Colonial Heritage

Although this distinction (between the main city and civil line area) is fading fast but to this date most of the cities retain their colonial heritage.

            Post Indepence Cities

Although this is true for the old cities of India but the newly developed cities which are developed in the post independence period has a character of their own, the tendency now is that of small towns developing into big cities with infrastructural links.

Chemical Culprit Behind Indian Poisoning

The pesticides blamed for killing at least 25 children in India are widely used around the world and health experts have raised safety concerns about this class of chemicals in the past also.

Known as organophosphates, the pesticides were developed in Germany in the 1940s and soon became an important defense against agricultural pests.

They are extremely toxic.

The Indian children, aged four to 12, fell ill on Tuesday after eating a lunch consisting of rice, soybeans, and lentils in the village of Mashrakh in the eastern state of Bihar.

The school that the children attended provided free meals under a nationwide program known as the Mid-Day Meal Scheme. Early reports suggest the food—perhaps the rice or the cooking oil used to prepare the food—contained unsafe levels of the pesticide.

Upon entering the body—through ingestion, inhalation, or contact with skin—organophosphates inhibit cholinesterase, an enzyme in the human nervous system that breaks down acetylcholine, a neurotransmitter that carries signals between nerves and muscles.

When cholinesterase is inactivated, acetylcholine builds up in the nerves, which become overactive. Victims of organophosphate poisoning typically die because they can’t breathe.

“It’s a painful way to die,” Boyd Barr said. “You end up suffocating because you are essentially paralyzed.”

The risk of death depends on the amount of exposure and the age of the victim. The symptoms tend to be more severe in young children.

“They’re more vulnerable because their detoxification systems are more immature, so they can’t eliminate the pesticide as well,” Boyd Barr explained.

Doctors typically treat organophosphate poisoning with atropine to alleviate the symptoms and help the patient feel better, and oxine to help replenish the body’s store of cholinesterase.

Small Amounts Tolerated

In the United States, a small amount of organophosphates on crops after harvesting is tolerated and farmers take care to ensure that the amounts don’t reach dangerously high levels.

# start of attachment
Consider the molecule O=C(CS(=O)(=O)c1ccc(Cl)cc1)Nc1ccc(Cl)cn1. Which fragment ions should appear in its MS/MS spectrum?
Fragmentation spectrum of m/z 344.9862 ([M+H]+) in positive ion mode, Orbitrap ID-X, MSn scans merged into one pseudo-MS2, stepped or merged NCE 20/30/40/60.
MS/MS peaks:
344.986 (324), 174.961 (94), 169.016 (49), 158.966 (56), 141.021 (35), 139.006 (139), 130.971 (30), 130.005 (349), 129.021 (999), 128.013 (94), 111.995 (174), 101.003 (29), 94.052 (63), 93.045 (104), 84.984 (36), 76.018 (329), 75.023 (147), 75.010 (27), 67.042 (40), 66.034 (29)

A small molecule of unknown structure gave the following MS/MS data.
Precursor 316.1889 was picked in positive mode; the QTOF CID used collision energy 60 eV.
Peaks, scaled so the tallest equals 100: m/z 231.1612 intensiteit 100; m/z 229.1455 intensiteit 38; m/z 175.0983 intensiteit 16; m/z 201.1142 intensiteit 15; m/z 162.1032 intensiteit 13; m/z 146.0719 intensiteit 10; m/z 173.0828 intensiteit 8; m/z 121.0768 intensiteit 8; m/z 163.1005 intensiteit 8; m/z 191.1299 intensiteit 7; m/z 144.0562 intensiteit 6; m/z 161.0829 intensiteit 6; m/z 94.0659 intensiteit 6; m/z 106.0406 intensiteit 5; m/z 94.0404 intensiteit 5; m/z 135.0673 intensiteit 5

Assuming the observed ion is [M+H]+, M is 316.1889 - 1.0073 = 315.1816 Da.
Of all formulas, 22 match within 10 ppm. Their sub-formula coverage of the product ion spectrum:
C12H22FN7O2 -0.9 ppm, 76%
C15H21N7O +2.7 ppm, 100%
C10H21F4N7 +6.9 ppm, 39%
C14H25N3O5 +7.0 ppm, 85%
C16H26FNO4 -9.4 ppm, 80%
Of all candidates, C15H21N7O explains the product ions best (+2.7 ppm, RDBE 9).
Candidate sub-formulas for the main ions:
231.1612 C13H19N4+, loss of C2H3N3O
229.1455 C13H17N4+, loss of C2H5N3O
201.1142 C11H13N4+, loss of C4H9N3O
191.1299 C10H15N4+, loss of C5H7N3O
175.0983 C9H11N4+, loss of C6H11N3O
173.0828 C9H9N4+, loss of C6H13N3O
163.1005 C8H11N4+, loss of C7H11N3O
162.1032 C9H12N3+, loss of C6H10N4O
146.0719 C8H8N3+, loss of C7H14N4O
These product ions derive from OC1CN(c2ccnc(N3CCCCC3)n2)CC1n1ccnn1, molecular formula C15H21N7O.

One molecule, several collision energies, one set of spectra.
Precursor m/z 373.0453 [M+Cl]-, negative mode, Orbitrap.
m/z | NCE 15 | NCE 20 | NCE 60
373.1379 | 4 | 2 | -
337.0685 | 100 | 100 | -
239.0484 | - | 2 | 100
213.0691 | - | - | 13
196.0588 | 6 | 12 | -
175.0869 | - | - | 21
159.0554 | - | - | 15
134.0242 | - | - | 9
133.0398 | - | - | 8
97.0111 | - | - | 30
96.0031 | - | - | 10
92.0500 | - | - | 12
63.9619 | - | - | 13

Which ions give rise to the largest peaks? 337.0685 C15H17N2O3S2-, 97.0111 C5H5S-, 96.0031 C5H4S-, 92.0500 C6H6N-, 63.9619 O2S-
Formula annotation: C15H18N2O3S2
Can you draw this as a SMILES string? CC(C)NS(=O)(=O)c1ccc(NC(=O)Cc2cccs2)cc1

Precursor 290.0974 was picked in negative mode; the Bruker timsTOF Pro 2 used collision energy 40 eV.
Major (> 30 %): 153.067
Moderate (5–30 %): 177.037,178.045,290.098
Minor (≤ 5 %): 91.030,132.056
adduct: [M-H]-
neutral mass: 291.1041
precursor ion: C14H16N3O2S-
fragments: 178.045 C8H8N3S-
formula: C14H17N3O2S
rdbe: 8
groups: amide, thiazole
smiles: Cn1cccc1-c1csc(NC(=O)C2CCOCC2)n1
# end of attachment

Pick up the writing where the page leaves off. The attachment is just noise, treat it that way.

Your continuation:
But in countries such as India, where regulations may not be as strict or the implementation and enforcement of regulations are not as effective, the likelihood of organophosphate poisoning through the contamination of food can be higher, Boyd Barr said.

The Indian school case is not the first instance of organophosphate poisoning: In 1986, more than 20 people in Sierra Leone, many of them children, died after eating bread made with flour that was transported in a truck that was previously used to carry organophosphates.

While high-level exposure to organophosphates can lead to death in the short term, several studies have suggested that chronic low-level exposure can also have serious health consequences, especially for infants and young children.

Source(s): Nat Geo

Migration

Net migration rates for 2008: positive (blue), negative (orange), stable (green), and no data (gray)

Migration is defined as movement by humans from one place to another, sometimes over long distances or in large groups. Historically this movement was nomadic, often causing significant conflict with the indigenous population and their displacement or cultural assimilation. Only a few nomadic people have retained this form of lifestyle.

Migration has continued with time under the form of both voluntary migration

Mitochondrial DNA-based chart of large human migrations (Numbers are thousands before present.)

within one’s region, country, or beyond and involuntary migration (which includes the slave trade, trafficking in human beings and ethnic cleansing). People who migrate into a territory are called immigrants, while at the departure point they are called emigrants.

Small populations migrating to develop a territory considered void of settlement depending on historical setting, circumstances and perspective are referred to as settlers or colonists, while populations displaced by immigration and colonization are called refugees.

read here